________________ CM . . . . Volume XIX Number 27. . . .March 15, 2013


Keepers of the Earth: Native American Stories and Environmental Activities for Children.

Michael J. Caduto & Joseph Bruchac. Illustrated by John Kahionhes Fadden & Carol Wood.
Golden, CO: Fulcrum (Distributed in Canada by Codasat Canada Ltd.), 1997.
209 pp., trade pbk., $24.50.
ISBN 1-55591-385-7.

Subject Headings:
Indians of North America-Folklore.
Indian mythology-North America.
Native craft-Juvenile literature.

Grades 3-8 / Ages 8-13.

Review by Rachel Yaroshuk.

*** /4



[For y]ounger children or older children

Use information from the “Discussion” section to define energy for the children and describe its various forms and properties. Then perform the following demonstration….

Place some candles, evenly spaced, around the base of the bottle and beneath the rotor to prevent it from catching fire.

Encourage the children to figure out why the rotor turns. Warm air from the candles (warm air rises) creates an updraft that blows on the angled rotor blades and causes them to spin.


Keepers of the Earth is an excellent school resource introducing children to Aboriginal world views. The book is comprised of 21 story packages which may be used as teaching tools in the classroom.

     The stories are divided by subject nature and include internal artthree stories about creation, two about fire, one about the earth, one about wind and weather, three about water, two about sky, one about seasons, six about plants and animals, one about life, death, and spirits, and about the unity of earth.

     Each traditional story acknowledges the First Nations culture in which the story originated. An accompanying map helps readers situate where these different cultural groups traditionally resided. The stories are typically one to three pages long, making them ideal for sharing in the oral tradition. The stories are accompanied by beautiful black and white ink drawings, artistically representing the events and characters in each story. Following each story is a discussion prompt to help teachers explain the story’s context. The discussion prompts relate the story to First Nations traditional world views and emphasize mankind’s interconnection with the natural world.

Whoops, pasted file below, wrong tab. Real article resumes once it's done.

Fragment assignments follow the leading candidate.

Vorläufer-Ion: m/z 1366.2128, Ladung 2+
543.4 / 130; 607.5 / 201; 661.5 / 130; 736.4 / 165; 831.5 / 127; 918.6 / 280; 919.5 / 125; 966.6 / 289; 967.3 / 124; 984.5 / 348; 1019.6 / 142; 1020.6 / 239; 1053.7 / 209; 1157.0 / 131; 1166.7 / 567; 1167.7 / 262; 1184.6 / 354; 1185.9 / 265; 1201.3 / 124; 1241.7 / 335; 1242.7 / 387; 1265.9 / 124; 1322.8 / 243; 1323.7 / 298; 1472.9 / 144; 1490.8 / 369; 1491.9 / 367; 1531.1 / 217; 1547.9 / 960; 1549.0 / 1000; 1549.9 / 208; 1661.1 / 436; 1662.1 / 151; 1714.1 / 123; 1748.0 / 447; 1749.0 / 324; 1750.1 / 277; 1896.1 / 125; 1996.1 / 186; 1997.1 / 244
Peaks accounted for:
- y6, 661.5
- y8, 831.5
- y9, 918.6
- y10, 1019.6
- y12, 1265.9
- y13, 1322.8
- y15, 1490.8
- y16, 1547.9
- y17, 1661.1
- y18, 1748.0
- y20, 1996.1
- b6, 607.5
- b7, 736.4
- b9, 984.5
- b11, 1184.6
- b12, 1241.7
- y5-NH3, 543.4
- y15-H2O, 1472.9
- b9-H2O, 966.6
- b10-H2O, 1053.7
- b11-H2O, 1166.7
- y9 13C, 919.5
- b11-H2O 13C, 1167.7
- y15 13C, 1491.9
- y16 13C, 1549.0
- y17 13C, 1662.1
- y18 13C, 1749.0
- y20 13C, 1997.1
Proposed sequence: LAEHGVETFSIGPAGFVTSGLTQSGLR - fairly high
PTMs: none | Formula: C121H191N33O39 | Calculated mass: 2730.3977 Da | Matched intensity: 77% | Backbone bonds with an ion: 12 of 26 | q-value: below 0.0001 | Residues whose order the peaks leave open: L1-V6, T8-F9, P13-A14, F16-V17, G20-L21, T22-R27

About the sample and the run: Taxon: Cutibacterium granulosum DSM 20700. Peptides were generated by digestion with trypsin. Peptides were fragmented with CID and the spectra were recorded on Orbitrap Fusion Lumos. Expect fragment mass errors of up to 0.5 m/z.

Following the discussion prompts, there is a list of questions to encourage student reflection. Some of the questions are focussed more on story comprehension while others encourage children to reflect on the greater meaning of the story and how it relates to their daily life.

     Once a story has been shared and students have reflected on the story via class discussion, Keepers of the Earth offers suggestions for activities to solidify and expand the learning of the story. Activity suggestions include field trips, demonstrations, experimentation and further discussion. Each story is accompanied by at least one activity with recommendations as to which age group to cater the activity to. While most of the activities seem directed at grades 3-8, there are many activities that could suit the needs of older or younger children with little or no modification. The activities section is often accompanied with black and white diagrams or photographs to help convey the activity details and execution.

     Keepers of the Earth is an excellent teacher resource that guides learning opportunities through the medium of storytelling and personal experience. The beginning of the book actually includes two chapters to help guide teachers in the use of this book. The book also includes a glossary and pronunciation guide, and a subject index, making this a versatile resource which could easily be incorporated into basic science lessons, social studies lessons, or language arts lessons. Readers may have seen this title published back in 1989. The book is essentially the same, with slight modification of the cover. If you have not had a chance to acquire the earlier edition, I recommend picking up a copy of this reprint.


Rachel Yaroshuk is a Masters of Library and Information Studies student at the University of British Columbia in Vancouver, BC.

To comment on this title or this review, send mail to cm@umanitoba.ca.

Copyright © the Manitoba Library Association. Reproduction for personal use is permitted only if this copyright notice is maintained. Any other reproduction is prohibited without permission.
Published by
The Manitoba Library Association
ISSN 1201-9364
Hosted by the University of Manitoba.